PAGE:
Its a Mans Mans Mans Mans World by T Smith
Its a Mans Mans Mans Mans World
Oil on Canvas Diptych
60 x 84
Collection of the Artist
The title of the painting references both a song recorded by James Brown, “It’s a Man’s Man’s Man’s World,” which in itself was a word play on a movie, the 1963 comedy film, “It’s a Mad, Mad, Mad, Mad World.” I had both the song and movie in mind when I titled the work; however, was not aware the song also used the movie as a reference. Rolling Stone magazine characterized the song’s lyrics as “biblically chauvinistic.” It reached No. 1 on the Billboard R&B chart in 1966.
I started this piece in 2015 and completed it in 2017. Symbolically, when I composed and began the work it was in more of a historical context regarding slavery as well as the general ownership and subjugation of all women in general. Betty Boop represents white women who, while privileged and, of course, not actual slaves, were also considered the property of men and had their human rights subjugated as well. Betty Boop is seen standing on a pedestal, an inference of how women have been viewed historically as lovers, wives, and mothers. In addition, she is also highly sexualized…the red clothing, heels, body, facial features. She is depicted from a male viewpoint of females, (the ‘male gaze’) and not one of individuality or personhood in her own right. Conversely, while the white woman had her own constraints and lack of legal rights, she also benefited from and was therefore willingly or unwillingly complicit in the historical context of slavery and treatment of people of color.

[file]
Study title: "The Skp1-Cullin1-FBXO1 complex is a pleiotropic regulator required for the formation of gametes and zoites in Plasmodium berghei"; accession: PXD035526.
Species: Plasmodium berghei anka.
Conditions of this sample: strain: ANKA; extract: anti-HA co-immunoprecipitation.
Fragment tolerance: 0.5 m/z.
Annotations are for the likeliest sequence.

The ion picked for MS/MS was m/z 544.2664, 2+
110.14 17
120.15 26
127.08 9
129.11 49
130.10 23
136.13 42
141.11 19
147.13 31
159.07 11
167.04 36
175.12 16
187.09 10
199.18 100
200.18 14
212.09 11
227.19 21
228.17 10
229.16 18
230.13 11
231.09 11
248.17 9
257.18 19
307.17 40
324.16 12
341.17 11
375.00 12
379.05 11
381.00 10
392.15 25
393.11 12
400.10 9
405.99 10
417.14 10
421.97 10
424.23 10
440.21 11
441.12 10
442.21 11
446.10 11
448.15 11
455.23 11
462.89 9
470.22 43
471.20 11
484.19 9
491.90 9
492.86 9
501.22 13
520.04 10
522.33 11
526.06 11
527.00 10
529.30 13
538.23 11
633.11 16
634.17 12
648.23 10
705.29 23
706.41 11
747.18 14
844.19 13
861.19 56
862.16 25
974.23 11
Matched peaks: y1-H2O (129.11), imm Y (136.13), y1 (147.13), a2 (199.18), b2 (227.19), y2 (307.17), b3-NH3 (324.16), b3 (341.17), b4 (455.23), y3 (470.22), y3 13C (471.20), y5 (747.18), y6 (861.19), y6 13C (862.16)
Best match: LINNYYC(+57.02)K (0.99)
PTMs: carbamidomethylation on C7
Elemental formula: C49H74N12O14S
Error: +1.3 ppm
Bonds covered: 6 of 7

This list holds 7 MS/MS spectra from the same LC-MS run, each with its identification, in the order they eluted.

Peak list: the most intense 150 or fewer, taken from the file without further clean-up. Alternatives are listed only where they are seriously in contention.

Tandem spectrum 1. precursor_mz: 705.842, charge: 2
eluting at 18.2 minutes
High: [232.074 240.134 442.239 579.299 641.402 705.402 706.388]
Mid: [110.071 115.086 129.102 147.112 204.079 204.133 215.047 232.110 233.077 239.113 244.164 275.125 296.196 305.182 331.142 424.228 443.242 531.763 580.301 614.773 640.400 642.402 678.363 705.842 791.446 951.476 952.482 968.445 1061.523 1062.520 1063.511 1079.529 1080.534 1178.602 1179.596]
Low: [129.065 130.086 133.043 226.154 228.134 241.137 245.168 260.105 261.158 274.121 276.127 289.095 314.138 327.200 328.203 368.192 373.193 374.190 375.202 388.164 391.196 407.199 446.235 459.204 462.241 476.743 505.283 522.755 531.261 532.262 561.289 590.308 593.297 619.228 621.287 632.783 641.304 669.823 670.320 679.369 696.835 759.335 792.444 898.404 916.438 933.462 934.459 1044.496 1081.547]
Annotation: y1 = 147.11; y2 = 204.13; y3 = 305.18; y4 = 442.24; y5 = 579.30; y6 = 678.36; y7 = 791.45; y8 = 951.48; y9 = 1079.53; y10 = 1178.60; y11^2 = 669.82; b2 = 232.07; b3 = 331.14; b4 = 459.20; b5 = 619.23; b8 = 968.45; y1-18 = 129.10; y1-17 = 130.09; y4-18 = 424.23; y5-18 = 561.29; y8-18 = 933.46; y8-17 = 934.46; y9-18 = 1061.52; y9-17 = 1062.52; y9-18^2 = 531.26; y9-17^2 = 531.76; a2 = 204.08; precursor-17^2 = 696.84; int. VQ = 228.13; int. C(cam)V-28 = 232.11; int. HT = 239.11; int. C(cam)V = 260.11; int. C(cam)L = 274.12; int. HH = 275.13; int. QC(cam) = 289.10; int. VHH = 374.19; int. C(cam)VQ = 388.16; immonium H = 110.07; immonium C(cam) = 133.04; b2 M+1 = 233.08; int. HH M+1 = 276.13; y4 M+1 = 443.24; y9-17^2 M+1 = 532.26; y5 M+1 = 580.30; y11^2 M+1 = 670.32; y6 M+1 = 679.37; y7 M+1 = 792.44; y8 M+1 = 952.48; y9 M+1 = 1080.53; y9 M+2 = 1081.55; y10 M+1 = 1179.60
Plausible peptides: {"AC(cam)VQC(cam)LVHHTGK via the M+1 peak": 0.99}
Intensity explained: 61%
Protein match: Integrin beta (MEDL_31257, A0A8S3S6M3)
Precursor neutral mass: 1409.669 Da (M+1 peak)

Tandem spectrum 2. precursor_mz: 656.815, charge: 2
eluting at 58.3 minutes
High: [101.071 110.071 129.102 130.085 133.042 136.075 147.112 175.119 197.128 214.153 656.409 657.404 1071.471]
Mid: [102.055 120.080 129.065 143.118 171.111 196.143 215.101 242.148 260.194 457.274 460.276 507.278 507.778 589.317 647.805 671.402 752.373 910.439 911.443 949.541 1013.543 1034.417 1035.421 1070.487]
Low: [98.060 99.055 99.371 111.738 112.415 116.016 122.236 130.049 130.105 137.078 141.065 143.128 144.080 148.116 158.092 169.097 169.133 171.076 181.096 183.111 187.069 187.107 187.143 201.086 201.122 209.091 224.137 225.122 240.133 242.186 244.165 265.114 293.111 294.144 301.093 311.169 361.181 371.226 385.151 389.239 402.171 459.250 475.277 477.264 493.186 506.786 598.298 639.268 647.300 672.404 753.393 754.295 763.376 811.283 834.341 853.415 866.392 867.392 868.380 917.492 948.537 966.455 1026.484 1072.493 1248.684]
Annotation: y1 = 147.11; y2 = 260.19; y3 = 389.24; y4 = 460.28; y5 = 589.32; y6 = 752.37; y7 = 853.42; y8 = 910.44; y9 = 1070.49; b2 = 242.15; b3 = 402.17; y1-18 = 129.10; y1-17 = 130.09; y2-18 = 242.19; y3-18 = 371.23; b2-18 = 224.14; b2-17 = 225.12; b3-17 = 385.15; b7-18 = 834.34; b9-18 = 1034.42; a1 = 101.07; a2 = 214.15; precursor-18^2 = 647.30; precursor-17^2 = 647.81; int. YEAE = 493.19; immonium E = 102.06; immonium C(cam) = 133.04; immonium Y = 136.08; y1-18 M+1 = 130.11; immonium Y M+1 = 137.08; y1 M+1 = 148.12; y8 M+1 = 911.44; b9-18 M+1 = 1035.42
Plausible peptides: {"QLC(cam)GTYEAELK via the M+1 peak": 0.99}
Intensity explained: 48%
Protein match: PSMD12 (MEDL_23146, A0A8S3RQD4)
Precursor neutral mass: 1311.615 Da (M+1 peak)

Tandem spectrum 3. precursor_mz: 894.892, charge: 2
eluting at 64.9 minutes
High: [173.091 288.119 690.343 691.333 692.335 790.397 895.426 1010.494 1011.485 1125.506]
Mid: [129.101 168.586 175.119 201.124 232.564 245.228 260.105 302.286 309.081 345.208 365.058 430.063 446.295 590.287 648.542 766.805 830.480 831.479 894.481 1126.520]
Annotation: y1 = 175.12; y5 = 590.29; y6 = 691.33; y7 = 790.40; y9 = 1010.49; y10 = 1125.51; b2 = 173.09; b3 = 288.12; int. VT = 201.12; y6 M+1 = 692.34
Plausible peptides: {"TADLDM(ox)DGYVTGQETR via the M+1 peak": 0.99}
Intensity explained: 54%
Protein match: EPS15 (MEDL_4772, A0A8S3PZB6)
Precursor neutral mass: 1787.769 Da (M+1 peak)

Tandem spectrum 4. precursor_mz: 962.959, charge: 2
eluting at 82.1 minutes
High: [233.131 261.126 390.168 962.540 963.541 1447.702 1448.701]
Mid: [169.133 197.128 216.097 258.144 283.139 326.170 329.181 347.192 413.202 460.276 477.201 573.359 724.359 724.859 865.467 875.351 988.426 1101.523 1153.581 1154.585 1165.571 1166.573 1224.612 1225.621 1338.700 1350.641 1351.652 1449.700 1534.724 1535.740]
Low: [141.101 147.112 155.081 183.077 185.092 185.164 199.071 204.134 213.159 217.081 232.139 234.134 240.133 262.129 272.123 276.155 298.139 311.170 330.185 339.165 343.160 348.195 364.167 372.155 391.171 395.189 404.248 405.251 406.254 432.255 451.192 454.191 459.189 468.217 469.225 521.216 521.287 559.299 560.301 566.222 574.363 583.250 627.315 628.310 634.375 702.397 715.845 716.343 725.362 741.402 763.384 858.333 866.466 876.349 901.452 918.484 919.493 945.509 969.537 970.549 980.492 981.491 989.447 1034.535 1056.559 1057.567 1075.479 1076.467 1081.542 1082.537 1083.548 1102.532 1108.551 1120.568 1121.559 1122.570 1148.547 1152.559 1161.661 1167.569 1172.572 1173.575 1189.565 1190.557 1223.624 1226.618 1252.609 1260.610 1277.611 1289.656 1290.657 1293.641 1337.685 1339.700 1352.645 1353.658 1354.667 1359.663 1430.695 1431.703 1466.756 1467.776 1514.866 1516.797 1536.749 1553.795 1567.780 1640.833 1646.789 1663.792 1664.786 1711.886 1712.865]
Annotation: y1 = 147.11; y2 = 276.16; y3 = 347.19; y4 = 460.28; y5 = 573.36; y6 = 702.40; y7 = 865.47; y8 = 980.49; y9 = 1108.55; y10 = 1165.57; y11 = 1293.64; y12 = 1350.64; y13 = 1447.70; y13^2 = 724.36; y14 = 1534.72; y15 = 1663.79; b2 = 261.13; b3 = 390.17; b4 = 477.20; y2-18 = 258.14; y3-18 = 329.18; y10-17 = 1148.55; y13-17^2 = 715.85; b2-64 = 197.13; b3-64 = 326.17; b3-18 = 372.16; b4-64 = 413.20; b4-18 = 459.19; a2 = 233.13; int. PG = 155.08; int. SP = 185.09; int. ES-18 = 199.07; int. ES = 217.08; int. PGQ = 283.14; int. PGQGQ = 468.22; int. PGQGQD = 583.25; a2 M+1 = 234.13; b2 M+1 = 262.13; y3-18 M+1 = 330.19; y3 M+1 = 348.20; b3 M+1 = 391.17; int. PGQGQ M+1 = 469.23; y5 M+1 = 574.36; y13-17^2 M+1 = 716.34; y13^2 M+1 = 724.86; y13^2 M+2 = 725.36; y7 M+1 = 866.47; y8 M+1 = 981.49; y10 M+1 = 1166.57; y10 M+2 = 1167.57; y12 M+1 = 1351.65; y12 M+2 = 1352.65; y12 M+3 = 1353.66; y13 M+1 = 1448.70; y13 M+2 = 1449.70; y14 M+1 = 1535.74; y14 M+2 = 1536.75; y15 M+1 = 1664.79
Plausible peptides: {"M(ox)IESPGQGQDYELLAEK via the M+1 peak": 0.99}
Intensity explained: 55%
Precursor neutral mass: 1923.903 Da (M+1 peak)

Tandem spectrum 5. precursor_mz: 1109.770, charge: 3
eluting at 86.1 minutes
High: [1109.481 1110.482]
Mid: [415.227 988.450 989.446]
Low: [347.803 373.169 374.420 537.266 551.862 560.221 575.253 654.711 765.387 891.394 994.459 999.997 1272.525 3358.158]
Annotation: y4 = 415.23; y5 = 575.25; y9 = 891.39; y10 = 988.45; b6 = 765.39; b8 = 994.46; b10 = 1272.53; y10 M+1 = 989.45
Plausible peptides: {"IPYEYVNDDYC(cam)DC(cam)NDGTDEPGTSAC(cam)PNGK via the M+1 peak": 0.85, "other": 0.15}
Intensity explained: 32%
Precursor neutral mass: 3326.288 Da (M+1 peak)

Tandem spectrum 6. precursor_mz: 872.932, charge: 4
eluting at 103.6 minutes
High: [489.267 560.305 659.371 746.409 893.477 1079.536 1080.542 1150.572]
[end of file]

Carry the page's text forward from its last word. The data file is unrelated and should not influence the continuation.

Both of these females are trapped in their own unique oppression, yet they are connected by it and their womanhood. Their eyes are both wide and looking at each other. The white woman is trapped in her hyper-sexualized life ruled by patriarchy, yet she has one foot on the heavy chain that links her to her sister of color, thus representing the ties that bind. The black woman is quite literally trapped in slavery with a heavy bolted shackle at her neck. She is not even seen as a full human; such is the extent of her brutal exploitation.
In 2016 during the time I was painting it, racial tensions, killings of African Americans, protests, civil unrest, and police brutality across the country were erupting. It was then that I thought about the madness going on and recalled the movie from my childhood. Suddenly, current events merged with historical ones and blended in the painting as it progressed.
In 2017, upon completion, the painting absorbed a further layer of meaning from the daily reports of men of respect, power, and financial privilege sexually abusing, assaulting, and even raping women in all industries and levels of society. This piece also embodies sisterhood and unification for women of all colors and backgrounds against men who abuse, rape, and sexually assault them. This was the peak of the #MeToo movement.
June 2020. A picture is worth a thousand words… A painting is a living entity which both absorbs and reflects the thoughts and energy of not only the artist but of the viewer as well. This painting has recrudesced to my original intent about historical white privilege, racial inequality, and slavery and now dovetailed with the current zeitgeist to finally recognize and end institutional racism. I hope 2020 is the last time I will need to apprise the multidimensional meaning of this painting because change will have come at last. #BlackLivesMatter.
“Art is Society’s Conscience”